The world that is denied to them only recognizes their gender, not their sexual orientation. Bobbi looked just like a boy. When he was admitted to the Woman’s Correctional Institute, heads turned and stared. Slim, flat chested, with short, shaggy hair and Peter Pan features, he made a very attractive looking boy, and it wasn’t long before the larger, more aggressive women were pushing their way through to become Bobbi’s “girlfriend”. Bobbi really didn’t want the attention. He didn’t want the stares, the murmurs and giggles behind hands, the patronizing arms thrown around his shoulders, or the rivalry. He didn’t want a harem. He didn’t want the jeers from the guards or the extra work detail given him for being transgender. He had been placed in prison for assault on an officer, but at one hundred ten pounds, one has to wonder who had done the real assaulting.
The world routinely denies them employment or discriminates against them in the work place. It has also denied them medical attention. One quarter of all transgender persons seeking medical attention have been refused it Not only have they been turned away, but occasionally they can expect assault by this noble office that has sworn to uphold the terms of human dignity and compassionate care.
Is it any wonder that forty-one percent of transgender persons have tried at least once to commit suicide? In recent years, the gay and lesbian community have recognized the problems facing the transgender person, but this wasn’t always so. In the past, they were often ridiculed and teased for “pretending” to be the opposite sex. At best, they were patronized or tolerated, but with little empathy for the transgender person’s emotional state. The transgender person was truly alone.
In recent years, more families have learned to love and embrace their transgender members. How could one forget the image of a brother who held his transgender sibling close to his chest, racked with heart-breaking sobs because someone thought it was okay to drive by and riddle a transgender person full of bullets; a someone who has never been apprehended and brought to trial for a hate crime? How can one ignore the anguish of the family of a transgender person who had been supportive of the life their child had found; a life complete with a job, a home and a boyfriend? That life was not to be fulfilled. He was stabbed to death one day and his body dragged into the nearby woods.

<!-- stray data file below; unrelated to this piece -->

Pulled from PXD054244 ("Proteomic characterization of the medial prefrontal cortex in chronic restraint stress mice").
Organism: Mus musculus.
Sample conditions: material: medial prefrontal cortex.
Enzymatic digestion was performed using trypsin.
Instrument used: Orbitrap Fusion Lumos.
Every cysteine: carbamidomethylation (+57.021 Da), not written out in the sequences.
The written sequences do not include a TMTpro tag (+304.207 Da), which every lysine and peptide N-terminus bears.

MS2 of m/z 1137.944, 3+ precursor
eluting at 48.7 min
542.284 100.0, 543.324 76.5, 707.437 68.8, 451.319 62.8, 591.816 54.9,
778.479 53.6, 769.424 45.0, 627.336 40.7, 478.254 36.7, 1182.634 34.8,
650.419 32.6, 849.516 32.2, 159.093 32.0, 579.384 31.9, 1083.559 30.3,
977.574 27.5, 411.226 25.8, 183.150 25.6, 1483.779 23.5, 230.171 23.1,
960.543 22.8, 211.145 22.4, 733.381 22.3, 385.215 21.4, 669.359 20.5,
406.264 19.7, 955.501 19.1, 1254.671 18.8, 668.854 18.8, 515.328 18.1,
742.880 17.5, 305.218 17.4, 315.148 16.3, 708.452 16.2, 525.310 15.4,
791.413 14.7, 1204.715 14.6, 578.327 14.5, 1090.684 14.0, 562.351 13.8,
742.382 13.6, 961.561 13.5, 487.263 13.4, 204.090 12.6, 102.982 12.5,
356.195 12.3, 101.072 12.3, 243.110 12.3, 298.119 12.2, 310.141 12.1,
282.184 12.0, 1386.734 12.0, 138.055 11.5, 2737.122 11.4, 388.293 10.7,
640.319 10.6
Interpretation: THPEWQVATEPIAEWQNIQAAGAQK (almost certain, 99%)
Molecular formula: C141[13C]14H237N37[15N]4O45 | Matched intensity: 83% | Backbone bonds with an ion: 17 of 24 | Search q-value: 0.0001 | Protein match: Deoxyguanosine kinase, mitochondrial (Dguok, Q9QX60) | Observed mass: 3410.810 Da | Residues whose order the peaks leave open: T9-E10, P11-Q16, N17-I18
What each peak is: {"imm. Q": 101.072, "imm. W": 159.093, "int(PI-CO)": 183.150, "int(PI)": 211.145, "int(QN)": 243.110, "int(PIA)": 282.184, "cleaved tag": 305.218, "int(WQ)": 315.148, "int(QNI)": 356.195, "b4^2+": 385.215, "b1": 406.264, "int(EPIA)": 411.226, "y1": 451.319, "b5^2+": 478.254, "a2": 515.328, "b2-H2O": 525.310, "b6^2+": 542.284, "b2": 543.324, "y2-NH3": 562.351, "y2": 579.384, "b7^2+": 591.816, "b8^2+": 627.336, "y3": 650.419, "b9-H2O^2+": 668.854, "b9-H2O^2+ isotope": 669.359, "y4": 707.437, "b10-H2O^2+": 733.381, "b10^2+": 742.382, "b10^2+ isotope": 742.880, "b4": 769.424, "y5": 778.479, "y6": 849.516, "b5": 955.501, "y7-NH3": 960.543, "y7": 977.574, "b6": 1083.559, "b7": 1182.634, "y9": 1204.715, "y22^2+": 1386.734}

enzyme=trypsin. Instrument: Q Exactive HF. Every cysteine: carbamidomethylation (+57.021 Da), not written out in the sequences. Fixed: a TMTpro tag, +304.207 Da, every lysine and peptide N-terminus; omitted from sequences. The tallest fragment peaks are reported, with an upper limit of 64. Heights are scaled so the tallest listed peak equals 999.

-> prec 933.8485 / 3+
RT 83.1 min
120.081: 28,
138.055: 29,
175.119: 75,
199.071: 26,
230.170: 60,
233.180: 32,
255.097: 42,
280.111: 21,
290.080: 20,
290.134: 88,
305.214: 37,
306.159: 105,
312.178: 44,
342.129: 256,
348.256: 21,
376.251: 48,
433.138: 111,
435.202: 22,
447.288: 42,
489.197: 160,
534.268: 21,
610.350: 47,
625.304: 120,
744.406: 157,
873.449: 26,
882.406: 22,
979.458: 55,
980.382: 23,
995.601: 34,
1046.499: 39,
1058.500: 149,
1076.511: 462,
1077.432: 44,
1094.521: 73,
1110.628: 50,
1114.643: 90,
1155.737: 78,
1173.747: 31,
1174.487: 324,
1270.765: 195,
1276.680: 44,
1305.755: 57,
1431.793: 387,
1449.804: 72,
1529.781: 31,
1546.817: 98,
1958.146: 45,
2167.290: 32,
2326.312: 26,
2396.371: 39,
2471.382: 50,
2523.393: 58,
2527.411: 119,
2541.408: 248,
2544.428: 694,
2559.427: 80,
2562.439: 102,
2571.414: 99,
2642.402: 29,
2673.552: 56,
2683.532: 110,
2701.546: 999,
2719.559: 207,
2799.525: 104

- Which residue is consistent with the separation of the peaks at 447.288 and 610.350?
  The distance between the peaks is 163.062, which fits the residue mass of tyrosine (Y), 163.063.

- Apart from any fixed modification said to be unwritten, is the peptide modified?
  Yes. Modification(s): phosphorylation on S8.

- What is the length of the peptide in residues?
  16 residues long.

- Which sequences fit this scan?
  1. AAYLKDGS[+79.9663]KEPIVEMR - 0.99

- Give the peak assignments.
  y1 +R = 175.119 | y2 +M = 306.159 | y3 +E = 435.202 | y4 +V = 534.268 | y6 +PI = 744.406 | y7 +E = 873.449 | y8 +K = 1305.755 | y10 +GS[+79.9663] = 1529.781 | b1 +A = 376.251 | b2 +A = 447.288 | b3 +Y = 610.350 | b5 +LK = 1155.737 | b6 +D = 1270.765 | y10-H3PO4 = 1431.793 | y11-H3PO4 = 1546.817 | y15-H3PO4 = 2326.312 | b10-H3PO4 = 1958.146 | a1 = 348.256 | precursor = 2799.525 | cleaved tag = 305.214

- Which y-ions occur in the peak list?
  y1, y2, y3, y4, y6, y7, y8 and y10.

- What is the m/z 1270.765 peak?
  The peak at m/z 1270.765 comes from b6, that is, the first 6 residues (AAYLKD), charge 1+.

A mistake has been made, but the mistake is not in the transgender’s search for identity. It’s in the lack of acceptance as to who they are and their rights to be treated with the same respect as any other human being. For many years, psychiatrists argued that transgender identity was caused by trauma, and the condition was classified as a psychological disorder, but attempts to correct transgender preferences with early childhood treatment have failed. Transgender preference is not the result of childhood upbringing. The evidence points to physical causes. Current scientific studies link numerous biological occurrences to transgender persuasion, including genetics, brain structure, brain function and prenatal androgen exposure.
It is a terrible thing to hate without rationale, with only the uncontrollable rage of seeing someone who is different, someone who doesn’t quite fit in with the group, someone who is such a minority, that one lonely voice couldn’t possibly make a difference. That lonely voice is a dividing line of true humanity. It’s a voice that asks only for acceptance because that person loves and cries, hopes and dreams as much as any other person. That person wants all the same comforts, has all the same ambitions, all the same needs as any other human being. That person just happens to be in the wrong body.